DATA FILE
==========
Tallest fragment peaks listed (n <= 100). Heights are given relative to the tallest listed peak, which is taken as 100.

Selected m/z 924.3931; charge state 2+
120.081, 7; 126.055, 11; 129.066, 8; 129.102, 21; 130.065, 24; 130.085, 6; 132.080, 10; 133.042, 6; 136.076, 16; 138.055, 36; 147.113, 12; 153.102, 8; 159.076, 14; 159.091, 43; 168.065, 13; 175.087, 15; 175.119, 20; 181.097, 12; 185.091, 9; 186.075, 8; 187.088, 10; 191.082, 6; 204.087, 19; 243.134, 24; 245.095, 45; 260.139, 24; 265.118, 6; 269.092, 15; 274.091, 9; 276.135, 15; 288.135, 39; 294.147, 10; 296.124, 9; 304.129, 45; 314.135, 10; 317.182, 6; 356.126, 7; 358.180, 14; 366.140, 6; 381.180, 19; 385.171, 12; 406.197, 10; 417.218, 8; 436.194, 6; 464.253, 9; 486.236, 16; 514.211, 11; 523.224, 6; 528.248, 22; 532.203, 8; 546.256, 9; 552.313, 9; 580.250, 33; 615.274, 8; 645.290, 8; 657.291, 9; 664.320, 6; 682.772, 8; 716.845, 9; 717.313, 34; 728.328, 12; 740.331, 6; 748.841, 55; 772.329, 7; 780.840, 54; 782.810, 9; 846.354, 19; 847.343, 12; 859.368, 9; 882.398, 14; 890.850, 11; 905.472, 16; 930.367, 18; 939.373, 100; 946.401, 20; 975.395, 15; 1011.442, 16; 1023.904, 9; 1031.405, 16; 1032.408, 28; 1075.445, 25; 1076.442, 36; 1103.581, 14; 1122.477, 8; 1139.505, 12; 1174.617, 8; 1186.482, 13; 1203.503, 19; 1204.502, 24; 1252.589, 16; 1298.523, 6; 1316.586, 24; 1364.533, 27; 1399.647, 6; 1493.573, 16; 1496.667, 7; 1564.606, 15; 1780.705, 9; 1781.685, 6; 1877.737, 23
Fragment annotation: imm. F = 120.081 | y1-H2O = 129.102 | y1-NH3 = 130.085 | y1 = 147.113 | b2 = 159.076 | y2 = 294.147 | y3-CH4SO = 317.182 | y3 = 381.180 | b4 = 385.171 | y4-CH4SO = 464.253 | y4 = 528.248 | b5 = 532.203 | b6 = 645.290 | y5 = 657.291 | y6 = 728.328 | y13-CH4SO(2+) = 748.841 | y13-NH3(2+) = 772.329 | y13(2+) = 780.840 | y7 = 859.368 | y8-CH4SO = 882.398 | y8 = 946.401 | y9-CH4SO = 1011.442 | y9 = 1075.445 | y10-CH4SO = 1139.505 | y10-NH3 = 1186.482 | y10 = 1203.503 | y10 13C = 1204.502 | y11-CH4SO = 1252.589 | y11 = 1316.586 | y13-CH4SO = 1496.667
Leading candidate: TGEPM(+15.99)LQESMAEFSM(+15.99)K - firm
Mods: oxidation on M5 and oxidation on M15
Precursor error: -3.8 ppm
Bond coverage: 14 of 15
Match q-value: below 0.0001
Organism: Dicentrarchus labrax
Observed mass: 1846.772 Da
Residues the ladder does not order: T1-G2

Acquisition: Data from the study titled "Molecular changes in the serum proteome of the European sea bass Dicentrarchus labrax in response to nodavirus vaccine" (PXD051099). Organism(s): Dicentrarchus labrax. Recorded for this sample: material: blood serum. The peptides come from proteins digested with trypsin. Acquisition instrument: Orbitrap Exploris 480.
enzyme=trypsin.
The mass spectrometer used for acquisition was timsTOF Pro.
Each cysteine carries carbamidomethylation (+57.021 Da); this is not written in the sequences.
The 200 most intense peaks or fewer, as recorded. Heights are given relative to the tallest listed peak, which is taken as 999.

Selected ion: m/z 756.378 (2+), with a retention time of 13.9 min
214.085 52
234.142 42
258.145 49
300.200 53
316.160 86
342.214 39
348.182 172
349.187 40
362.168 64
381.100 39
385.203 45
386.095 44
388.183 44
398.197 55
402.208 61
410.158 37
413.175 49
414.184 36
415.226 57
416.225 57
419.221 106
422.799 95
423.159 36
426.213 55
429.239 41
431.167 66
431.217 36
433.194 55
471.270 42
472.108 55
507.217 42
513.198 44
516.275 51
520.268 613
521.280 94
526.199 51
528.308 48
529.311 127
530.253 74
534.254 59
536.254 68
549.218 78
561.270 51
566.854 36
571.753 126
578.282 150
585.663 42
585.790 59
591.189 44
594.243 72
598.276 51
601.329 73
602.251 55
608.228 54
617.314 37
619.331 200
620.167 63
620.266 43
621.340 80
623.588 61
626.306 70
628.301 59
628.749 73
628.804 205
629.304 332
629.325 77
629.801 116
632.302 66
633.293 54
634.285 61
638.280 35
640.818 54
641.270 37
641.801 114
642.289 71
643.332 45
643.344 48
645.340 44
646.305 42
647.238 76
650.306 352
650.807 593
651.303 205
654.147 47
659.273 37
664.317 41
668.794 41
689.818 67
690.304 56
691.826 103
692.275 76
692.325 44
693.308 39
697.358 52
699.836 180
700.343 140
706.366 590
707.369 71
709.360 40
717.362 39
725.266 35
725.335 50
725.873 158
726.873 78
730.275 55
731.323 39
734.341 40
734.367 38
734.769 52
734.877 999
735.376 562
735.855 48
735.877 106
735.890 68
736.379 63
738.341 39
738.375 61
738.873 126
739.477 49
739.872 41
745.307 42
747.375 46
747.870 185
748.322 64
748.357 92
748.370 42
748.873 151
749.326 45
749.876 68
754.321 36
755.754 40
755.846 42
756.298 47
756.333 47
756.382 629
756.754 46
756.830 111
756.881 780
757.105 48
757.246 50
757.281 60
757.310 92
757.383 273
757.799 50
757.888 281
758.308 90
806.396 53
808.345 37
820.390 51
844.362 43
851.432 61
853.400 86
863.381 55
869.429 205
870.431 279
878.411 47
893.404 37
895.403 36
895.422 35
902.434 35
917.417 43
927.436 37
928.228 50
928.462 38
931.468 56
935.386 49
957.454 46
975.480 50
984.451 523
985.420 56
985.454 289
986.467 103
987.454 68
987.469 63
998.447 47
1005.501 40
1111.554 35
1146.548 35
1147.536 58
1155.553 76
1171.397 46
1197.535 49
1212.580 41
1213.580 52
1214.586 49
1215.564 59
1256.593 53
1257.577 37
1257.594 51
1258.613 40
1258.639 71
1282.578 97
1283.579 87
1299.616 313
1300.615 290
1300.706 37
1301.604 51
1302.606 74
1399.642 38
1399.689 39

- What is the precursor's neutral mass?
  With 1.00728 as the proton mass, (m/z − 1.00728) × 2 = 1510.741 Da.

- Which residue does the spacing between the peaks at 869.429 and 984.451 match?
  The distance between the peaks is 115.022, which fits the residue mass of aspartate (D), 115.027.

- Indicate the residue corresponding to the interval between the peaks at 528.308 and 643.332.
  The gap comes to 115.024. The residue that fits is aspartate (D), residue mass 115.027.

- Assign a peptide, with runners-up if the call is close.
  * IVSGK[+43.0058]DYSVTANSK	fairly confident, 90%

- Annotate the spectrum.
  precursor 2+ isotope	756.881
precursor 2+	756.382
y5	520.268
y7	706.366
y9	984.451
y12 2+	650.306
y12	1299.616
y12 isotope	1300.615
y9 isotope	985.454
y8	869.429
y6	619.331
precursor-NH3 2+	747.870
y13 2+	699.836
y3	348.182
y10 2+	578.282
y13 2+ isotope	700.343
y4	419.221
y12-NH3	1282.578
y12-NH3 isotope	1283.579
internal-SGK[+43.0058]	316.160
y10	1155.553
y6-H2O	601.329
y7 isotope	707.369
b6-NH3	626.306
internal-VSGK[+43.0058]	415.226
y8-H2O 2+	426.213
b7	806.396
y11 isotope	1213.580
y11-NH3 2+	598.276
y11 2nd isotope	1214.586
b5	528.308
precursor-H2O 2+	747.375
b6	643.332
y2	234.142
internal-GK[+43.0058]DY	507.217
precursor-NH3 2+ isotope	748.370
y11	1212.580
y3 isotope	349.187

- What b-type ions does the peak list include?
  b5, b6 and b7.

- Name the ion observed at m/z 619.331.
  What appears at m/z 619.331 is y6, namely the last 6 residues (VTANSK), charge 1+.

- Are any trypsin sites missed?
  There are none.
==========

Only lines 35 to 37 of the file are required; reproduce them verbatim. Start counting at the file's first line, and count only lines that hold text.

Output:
413.175 49
414.184 36
415.226 57